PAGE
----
No. 85 C 8276.
February 18, 1986.
John P. Rowe, Kathleen Mulligan, Marvin Benton, E.E.O.C., Chicago, Ill., for applicant.
William M. Stevens, Janet A. Stiven, Rooks, Pitts Poust, Chicago, Ill., for respondent.
Before this Court is plaintiff EEOC's petition for rule to show cause why the EEOC's subpoena duces tecum No. CH 84-60, as modified, should not be enforced. Jurisdiction is conferred upon this Court by Section 706(f)(3) and 710 of Title VII, 42 U.S.C. § 2000e-5(f)(3) and 9. The EEOC's petition is granted for the reasons stated herein. Tempel Steel's motion to dismiss the EEOC's petition for rule to show cause is denied. Similarly, Tempel Steel's motion to quash the EEOC's administrative subpoena is also denied.
Michael Austin was employed by Tempel Steel prior to a company-wide layoff. Austin was fired during this layoff period. Austin filed a complaint with the Equal Employment Opportunity Commission ("EEOC") alleging he was discriminated against because of his race. This charge was based on an alleged violation of Title VII of the Civil Rights Act of 1964, 42 U.S.C. § 2000e et seq. Austin filed his complaint with the EEOC more than 180 days but less than 300 days after the discriminatory act.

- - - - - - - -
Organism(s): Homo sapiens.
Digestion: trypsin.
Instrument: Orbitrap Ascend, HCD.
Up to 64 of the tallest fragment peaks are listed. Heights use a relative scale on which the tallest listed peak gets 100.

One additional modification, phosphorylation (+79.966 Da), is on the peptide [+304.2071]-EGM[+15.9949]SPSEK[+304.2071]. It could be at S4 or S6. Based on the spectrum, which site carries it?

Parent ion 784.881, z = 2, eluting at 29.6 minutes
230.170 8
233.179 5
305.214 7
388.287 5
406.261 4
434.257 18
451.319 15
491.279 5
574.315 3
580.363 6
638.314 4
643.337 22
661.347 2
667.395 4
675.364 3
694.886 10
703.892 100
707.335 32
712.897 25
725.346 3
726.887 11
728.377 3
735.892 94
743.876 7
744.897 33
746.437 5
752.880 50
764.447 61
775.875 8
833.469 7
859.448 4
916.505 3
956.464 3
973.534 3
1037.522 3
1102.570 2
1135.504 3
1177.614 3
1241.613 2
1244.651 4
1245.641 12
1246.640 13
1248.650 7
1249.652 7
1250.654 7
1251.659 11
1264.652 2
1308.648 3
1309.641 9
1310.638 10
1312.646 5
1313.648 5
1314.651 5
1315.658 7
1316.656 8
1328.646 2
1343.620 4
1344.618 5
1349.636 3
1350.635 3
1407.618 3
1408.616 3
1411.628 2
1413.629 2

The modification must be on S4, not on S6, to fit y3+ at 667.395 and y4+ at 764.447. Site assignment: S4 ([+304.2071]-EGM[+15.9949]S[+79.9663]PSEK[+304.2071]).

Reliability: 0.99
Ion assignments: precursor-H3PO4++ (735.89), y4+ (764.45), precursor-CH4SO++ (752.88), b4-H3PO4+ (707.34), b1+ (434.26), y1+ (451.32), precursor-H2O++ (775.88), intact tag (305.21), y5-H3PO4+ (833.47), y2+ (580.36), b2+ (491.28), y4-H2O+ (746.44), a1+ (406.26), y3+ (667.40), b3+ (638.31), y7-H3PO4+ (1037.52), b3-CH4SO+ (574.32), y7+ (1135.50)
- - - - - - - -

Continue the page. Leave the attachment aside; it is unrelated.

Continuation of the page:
The EEOC referred the discrimination complaint to the Illinois Department of Human Rights ("IDHR"). The IDHR is a state agency authorized to remedy employment discrimination based on race and national origin. The IDHR declined to process Austin's charge because Austin failed to file the complaint within the IDHR's 180-day filing period. Thereafter, the EEOC assumed jurisdiction and began investigating. The EEOC requested numerous documents from Tempel Steel during its investigation. When Tempel Steel refused to comply, the EEOC brought this action to compel Tempel Steel to produce the desired documents.